I am neither an economist nor political scientist. But I would guess that Early Action could be perceived by conservative minds as an exercise of monopoly power by a relatively selective flagship state university. Early Action offers advantages to schools that are well known, and quite often public, like the University of Georgia or the University of Maryland. They have more time to recruit the students they want against private and lesser-known public schools that those applicants might also have under consideration. They don’t need to read as many applications later in the admissions cycle; they have already accepted most of the students they need by December 31st.
Imagine that you’re from Georgia and your heart is set on becoming a University of Georgia Bulldog. However, instead of having that acceptance by November, you have to wait until March. Other schools in Georgia, and probably elsewhere, have the opportunity to market to you, to get your application. Nervous that the University of Georgia will say no, you apply to other state schools in Georgia, and maybe some in other states such as Auburn, the University of Alabama and the University of South Carolina that have less selective admissions.
Was this better or fairer to the student?
- Because s/he did not know if their first-choice school would say yes until the spring, s/he and their parents spent more time on college applications, and more money on application fees than expected. The University of Georgia charges $70 to apply and you also paid to send the SAT scores there. If that was all you spent you’d be smiling. But if you had to spend $350 to $700 to apply to more schools, as well as the extra charges to sent the scores, that smile turns upside down.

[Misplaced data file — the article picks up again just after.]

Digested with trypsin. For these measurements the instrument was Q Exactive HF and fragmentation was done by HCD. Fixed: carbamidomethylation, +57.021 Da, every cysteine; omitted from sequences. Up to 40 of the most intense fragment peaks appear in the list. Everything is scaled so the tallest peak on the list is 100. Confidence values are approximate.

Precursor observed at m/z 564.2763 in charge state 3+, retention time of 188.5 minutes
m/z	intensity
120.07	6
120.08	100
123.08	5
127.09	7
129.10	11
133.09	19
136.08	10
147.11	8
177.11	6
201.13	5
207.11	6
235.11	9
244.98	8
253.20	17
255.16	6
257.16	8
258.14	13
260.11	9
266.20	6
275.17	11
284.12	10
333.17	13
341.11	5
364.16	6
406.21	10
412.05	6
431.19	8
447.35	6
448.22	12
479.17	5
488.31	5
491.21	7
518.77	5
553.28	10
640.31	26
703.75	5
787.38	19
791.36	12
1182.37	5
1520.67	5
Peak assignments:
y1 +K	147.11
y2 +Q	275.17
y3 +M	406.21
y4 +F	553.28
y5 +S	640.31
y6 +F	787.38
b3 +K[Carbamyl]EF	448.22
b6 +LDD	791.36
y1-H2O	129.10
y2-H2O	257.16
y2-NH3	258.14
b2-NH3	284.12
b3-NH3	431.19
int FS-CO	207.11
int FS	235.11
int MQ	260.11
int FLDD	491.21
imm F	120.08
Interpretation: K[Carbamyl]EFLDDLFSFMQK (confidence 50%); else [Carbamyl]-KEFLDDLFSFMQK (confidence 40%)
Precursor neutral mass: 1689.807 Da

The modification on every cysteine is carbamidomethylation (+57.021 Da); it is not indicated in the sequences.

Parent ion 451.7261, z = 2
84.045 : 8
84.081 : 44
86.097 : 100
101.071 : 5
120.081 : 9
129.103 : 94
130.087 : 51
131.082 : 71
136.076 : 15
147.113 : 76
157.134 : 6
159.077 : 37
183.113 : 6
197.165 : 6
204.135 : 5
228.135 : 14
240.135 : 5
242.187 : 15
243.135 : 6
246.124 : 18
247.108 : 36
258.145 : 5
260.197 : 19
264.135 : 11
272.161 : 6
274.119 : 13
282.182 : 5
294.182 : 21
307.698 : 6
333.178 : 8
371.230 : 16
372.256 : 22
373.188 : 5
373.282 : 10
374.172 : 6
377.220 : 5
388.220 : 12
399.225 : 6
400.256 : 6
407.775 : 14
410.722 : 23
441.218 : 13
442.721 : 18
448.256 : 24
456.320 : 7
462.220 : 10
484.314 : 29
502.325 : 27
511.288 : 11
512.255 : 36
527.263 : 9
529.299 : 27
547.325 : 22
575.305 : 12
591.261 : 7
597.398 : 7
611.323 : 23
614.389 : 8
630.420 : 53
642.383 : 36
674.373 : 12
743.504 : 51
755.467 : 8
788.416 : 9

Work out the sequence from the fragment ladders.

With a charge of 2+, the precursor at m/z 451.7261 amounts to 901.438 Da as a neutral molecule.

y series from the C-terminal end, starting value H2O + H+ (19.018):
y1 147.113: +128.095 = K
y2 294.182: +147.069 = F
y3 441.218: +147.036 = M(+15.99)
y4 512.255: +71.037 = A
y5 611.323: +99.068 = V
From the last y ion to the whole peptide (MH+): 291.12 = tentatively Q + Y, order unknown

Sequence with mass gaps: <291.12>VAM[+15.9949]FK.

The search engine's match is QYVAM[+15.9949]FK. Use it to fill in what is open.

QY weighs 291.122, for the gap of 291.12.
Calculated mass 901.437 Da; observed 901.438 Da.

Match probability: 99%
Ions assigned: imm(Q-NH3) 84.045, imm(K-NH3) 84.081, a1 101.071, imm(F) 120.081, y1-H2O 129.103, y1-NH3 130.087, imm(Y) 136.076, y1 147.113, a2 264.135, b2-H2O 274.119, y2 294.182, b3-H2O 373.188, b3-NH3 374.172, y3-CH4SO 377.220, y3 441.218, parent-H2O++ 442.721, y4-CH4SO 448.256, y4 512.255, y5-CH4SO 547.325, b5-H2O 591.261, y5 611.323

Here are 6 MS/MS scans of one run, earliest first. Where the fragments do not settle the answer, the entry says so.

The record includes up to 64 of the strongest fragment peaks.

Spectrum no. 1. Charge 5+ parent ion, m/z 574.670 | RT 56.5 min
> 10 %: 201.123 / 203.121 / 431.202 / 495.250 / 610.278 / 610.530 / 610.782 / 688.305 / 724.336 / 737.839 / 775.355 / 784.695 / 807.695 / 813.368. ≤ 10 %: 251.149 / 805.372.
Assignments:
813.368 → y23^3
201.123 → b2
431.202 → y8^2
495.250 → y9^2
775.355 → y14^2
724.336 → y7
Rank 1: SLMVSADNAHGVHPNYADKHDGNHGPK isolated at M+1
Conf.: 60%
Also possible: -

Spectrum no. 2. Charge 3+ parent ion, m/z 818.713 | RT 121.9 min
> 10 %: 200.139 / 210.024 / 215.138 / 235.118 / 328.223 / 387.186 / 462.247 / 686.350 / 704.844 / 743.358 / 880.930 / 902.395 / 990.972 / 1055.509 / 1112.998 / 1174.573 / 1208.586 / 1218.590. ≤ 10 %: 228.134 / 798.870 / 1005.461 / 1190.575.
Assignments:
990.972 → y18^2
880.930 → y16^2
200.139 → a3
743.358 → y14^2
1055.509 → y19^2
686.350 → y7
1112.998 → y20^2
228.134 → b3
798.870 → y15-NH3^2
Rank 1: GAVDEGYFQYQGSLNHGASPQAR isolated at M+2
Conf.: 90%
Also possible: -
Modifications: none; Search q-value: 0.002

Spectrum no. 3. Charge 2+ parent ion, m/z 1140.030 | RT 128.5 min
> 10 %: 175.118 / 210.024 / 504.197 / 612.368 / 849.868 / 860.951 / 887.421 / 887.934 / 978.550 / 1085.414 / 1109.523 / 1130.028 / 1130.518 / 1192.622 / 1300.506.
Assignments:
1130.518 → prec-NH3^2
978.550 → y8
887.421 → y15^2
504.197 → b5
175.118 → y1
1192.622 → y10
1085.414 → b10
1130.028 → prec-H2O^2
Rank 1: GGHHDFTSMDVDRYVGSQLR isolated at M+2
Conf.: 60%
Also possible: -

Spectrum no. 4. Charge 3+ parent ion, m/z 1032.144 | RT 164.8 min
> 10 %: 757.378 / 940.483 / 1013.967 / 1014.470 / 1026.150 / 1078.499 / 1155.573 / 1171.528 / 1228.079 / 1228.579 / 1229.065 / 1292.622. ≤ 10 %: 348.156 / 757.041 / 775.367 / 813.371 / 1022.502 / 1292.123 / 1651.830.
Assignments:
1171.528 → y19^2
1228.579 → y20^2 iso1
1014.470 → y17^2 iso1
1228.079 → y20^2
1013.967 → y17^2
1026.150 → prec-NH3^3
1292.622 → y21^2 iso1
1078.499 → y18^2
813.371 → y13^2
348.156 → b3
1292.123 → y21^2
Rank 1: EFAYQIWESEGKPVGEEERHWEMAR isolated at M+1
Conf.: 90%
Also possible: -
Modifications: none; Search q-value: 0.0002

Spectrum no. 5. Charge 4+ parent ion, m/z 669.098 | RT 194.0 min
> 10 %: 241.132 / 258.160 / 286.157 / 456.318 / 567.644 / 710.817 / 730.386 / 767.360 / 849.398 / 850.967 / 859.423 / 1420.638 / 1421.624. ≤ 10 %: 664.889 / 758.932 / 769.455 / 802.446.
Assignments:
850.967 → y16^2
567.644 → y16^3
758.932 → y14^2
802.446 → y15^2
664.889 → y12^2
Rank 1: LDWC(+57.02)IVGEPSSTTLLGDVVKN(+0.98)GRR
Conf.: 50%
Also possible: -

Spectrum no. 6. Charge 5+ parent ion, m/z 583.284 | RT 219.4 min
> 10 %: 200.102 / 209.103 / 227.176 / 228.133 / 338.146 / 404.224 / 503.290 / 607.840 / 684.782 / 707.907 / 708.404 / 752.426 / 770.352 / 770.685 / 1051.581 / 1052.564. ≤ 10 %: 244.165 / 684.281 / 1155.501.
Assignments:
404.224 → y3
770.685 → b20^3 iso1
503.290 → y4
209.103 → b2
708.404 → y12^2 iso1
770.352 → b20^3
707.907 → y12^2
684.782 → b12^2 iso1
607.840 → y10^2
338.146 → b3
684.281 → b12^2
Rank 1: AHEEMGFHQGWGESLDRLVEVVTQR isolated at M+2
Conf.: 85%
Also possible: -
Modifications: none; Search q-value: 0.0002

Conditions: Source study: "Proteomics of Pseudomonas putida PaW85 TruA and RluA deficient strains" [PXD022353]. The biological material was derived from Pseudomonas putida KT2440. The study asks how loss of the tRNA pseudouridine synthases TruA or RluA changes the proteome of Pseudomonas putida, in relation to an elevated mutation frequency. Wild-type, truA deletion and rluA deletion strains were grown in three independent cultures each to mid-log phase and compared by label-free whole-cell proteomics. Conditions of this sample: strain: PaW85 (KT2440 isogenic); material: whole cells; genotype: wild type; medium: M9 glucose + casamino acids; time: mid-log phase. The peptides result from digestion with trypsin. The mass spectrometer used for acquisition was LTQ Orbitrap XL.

- The level of anxiety might be higher, if all of those schools forced that student to wait until the spring.
- When all of the acceptances come in later, the student has less time to choose a school. In California, for example, the University of California schools give accepted students only a month to choose the campus where they want to deposit. It’s not easy to find time to travel across the state when you have to choose between UCLA and Berkeley, let alone another campus that might appear attractive to you.
- But maybe s/he will receive a scholarship offer from a school that was not at the top of their list at the state.
Was this better or fairer to the admissions office?
- They would still need to have a deadline to review applications, and it might not necessarily be later at a school that receives the volumes that would be expected at a school as popular as Georgia or Maryland.
- They would have more time to review those applications and have less pressure to get decisions out. But they could all go out in a rush. Mistakes would be more likely.
- They would have less time to turn those acceptances into deposits. That might not be so bad at a school that needs between 400 and 500 freshmen. But it’ll be all hands on deck, including student volunteers, when you need to draw a class of 4,000 or more. It’s quite likely that May 1st would not be early enough to fill a class under such pressures.
Forcing schools to operate in what conservatives might consider to be a “freer market” might sound like good political philosophy. But if it led schools to discontinue Early Action, it would not work well in practice or to the greater satisfaction of students and parents.
Want to learn more about college admissions practices? Contact me at email@example.com or call me at 609-406-0062.